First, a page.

Sitting outdoors with crickets and mosquitoes as the only witnesses, an old soldier telling about the past. That was a good time.

Then, my marriage, college, job transfers, and life faded that relationship. That period of self-absorption and of losing touch with my uncle is one of my great regrets in my life.

Clyde’s funeral was sad for me. I sat in the chapel and spent too much time thinking of what it is like to die with no close family other than a wife to share the grief. For personal reasons, I did not go to the cemetery for the burial. I needed to keep a door open on my memory of a handsome soldier who had been part of my life. He was a good man and a good soldier.

Years later, at the family reunion, in July, 2008, one of my cousins announced that there was a pile of photos on a table in the corner of the room and anyone could have anything they liked. “They’re all about Hitler and Germany,” was the related comment. Anything left would be “donated to a library, if nobody wants them.”

I went to look.

Spread on the table were a few hundred loose photos, packets of old papers, and a few old photo albums. They were Clyde and Ruth’s photo albums!

Photos had been pulled out and torn out; pages were torn and missing, and the remaining fragments of my favorite Uncle’s life had been dumped unceremoniously to be hauled away by anyone.

Hitler and Germany?

They were photos of Clyde and Ruth’s travels when Clyde was stationed in Germany after WWII; nothing whatever to do with Hitler! They were vacation photos! Photos of relatives, photos of Ruth in the snow, of their many pet dogs, of Raina (their maid/friend who had been in the stories told), and of Clyde in uniform. There were photos of an obviously happy couple, and a photo of their stillborn twins from when things were not happy for them in their first years together.

There were also packets of old papers.

There was a constant ring of people around the table, hands shuffling through photos for recognized faces. By ones and twos, most of the photos disappeared from the collection, moving into the hands of other family members. Maybe that was an appropriate end to the life’s collection of photographs.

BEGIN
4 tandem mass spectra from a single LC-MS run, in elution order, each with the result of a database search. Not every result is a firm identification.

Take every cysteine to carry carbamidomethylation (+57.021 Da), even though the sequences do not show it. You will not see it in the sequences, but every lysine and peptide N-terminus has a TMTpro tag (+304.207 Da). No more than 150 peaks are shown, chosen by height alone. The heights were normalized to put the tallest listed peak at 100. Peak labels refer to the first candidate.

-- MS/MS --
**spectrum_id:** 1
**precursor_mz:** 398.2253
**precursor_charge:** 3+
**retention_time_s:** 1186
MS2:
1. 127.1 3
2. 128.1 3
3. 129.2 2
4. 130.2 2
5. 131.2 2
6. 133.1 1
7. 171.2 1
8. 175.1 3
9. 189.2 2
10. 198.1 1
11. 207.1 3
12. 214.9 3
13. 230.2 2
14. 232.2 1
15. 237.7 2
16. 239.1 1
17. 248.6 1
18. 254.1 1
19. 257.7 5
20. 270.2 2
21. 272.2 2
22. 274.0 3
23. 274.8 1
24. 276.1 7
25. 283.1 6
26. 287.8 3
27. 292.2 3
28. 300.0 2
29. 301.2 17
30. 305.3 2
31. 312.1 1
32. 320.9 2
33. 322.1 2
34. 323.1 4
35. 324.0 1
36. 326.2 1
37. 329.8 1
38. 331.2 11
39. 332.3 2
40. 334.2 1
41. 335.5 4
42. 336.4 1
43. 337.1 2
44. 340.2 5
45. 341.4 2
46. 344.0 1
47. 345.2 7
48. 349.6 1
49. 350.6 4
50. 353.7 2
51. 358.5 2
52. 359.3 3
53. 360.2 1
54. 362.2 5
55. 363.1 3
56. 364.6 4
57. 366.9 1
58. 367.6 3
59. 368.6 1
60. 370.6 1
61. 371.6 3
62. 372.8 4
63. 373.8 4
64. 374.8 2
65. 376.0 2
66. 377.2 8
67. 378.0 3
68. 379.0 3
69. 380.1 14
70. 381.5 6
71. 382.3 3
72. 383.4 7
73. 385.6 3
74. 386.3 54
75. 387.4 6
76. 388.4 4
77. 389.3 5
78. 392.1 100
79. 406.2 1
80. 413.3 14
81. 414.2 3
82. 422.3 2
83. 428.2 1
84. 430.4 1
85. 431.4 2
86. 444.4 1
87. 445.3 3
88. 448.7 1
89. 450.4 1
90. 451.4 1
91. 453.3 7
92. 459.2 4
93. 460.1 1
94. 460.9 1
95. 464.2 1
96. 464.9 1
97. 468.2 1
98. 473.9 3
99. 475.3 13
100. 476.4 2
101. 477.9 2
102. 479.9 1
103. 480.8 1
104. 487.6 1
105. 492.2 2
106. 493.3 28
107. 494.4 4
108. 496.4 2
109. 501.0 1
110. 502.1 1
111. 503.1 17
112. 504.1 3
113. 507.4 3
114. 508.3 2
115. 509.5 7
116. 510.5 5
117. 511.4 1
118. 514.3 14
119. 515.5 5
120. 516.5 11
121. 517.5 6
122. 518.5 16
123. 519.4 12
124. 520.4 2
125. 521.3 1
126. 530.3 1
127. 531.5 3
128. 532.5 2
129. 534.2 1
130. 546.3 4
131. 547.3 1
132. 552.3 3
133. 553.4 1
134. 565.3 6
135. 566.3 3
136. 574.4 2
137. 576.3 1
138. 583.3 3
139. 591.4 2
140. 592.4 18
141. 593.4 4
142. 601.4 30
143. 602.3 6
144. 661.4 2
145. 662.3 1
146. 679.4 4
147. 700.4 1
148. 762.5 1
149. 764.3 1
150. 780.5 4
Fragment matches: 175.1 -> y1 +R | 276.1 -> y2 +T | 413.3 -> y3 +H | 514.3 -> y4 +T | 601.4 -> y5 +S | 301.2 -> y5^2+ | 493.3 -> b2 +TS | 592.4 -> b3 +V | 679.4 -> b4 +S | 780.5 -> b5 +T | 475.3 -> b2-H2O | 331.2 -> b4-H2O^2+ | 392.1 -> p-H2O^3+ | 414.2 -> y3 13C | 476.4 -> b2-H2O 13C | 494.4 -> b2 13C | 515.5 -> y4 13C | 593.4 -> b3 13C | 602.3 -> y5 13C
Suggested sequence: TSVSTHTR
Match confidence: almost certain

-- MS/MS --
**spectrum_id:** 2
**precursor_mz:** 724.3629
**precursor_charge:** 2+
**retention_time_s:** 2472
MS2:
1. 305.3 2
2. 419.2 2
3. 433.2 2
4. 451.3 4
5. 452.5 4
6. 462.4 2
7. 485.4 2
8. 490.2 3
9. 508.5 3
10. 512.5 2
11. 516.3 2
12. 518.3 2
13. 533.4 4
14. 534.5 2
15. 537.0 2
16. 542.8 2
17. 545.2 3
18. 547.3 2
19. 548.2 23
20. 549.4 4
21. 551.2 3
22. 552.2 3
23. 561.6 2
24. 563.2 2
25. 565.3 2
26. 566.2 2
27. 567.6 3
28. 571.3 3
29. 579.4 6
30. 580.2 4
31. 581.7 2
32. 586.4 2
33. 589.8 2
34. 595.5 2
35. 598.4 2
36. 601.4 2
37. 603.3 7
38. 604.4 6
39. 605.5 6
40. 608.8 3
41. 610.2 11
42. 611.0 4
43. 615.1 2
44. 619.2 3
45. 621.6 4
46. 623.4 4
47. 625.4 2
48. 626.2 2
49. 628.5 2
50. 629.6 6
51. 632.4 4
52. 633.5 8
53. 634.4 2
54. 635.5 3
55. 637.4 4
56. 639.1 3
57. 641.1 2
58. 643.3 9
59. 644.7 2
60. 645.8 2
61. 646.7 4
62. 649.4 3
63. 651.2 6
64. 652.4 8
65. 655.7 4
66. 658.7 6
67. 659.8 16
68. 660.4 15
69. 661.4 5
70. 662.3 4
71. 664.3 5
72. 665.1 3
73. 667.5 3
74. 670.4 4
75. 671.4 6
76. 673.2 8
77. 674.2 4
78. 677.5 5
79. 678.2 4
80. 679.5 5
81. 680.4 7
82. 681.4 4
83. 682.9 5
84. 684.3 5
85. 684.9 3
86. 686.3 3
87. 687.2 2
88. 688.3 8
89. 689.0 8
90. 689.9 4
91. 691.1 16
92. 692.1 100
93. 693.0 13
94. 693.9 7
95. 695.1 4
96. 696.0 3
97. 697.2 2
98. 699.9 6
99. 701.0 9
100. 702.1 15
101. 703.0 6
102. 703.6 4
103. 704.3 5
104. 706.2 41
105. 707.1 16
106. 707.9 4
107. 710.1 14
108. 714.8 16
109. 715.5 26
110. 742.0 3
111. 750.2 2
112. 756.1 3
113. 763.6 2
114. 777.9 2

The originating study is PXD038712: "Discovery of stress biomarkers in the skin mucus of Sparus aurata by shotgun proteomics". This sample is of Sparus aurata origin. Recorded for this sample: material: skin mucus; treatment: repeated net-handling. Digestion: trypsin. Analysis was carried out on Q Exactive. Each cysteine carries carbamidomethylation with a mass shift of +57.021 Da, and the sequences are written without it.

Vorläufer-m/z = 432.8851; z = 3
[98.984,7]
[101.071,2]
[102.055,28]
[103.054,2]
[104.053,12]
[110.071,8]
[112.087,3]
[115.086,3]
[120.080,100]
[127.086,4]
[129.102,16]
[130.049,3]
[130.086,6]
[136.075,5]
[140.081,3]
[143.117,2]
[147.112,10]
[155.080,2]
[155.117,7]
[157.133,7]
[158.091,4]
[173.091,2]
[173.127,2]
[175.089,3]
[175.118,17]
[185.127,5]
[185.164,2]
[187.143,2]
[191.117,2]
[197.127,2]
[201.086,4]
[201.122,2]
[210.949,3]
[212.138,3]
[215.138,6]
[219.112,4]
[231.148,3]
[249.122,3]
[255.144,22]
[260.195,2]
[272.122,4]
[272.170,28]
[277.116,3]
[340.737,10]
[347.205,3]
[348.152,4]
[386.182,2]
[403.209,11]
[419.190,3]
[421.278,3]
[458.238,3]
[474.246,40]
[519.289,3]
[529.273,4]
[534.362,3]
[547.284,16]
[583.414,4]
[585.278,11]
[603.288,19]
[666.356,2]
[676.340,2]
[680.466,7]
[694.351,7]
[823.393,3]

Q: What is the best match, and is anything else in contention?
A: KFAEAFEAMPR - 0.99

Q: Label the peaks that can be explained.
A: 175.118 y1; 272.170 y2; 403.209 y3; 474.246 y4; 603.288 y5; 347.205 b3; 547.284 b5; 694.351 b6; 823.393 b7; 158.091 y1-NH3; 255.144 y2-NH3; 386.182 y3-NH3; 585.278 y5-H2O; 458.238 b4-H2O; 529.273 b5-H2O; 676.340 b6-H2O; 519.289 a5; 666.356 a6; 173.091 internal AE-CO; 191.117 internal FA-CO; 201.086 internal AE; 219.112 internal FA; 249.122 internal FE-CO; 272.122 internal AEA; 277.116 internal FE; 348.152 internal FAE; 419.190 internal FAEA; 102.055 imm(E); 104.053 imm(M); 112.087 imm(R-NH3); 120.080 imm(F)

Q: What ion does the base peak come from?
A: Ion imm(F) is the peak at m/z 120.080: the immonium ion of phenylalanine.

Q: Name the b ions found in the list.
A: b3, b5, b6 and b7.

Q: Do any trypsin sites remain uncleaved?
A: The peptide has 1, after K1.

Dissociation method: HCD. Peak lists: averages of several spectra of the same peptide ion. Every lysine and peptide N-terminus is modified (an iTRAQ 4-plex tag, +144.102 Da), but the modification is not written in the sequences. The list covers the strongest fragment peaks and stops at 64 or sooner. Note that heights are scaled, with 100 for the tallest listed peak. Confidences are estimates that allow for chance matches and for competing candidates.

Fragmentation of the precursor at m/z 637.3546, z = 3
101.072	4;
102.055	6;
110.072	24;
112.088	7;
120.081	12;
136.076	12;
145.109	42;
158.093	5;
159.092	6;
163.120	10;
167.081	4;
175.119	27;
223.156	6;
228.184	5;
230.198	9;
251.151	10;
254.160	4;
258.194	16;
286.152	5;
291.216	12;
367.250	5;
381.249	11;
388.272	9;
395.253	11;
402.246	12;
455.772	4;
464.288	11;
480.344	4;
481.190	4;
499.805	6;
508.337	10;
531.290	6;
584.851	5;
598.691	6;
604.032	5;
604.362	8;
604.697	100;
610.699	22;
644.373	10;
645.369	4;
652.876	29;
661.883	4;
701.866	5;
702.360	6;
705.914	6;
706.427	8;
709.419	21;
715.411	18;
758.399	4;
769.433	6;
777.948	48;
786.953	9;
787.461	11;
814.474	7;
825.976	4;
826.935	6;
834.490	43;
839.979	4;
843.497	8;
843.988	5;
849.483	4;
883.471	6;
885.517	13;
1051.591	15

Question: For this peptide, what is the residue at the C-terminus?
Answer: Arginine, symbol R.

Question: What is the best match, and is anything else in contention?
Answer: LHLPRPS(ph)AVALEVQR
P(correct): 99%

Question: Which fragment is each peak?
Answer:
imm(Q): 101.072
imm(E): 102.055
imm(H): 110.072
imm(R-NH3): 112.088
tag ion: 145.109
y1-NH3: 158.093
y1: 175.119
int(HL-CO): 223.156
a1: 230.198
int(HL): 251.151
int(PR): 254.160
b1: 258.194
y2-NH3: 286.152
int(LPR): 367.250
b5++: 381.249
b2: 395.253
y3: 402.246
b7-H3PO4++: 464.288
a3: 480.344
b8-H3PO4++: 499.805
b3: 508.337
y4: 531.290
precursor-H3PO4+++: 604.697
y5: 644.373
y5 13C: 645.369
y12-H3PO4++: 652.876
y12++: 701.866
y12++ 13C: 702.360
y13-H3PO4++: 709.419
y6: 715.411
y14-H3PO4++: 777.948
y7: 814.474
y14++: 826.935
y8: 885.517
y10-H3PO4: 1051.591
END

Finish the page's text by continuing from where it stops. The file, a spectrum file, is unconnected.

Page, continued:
Maybe.

Realizing what was happening, cousin Michael rescued most of the papers, and they will be safe with him. I got one small, picked-over album and an envelope with a yellowed onionskin copy of a letter; both which will go to Michael for safekeeping. I re-typed the letter’s contents and saved it to have another memory of him

There should be a better process for sharing the left-behind items from a person’s life. A collection of photos always tells more than an individual photograph and it was sad to see the photographs being pulled from albums and the collection dispersed. As the albums of photographs that preserved so many of Clyde’s and Ruth’s memories were separated, the memories shattered, dissipated, and disappeared like droplets of fog after sunrise.

At least his family participated in that final attrition of his life.

Thank you for the friendship and the stories, Uncle Clyde. You have a special place in my heart and I will always regret not having been a better friend.

I especially thank you for Ellie because she helped shape my life.

Will

~ finis ~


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A lovely tribute to a very special person in your life. Fortunately, our memories cannot be taken from us, and sometimes they are far better and more meaningful that any photo. blessings.

Quite often I find that photos help jog my memory, especially when there are many of them. Memory of details fade faster then the photos.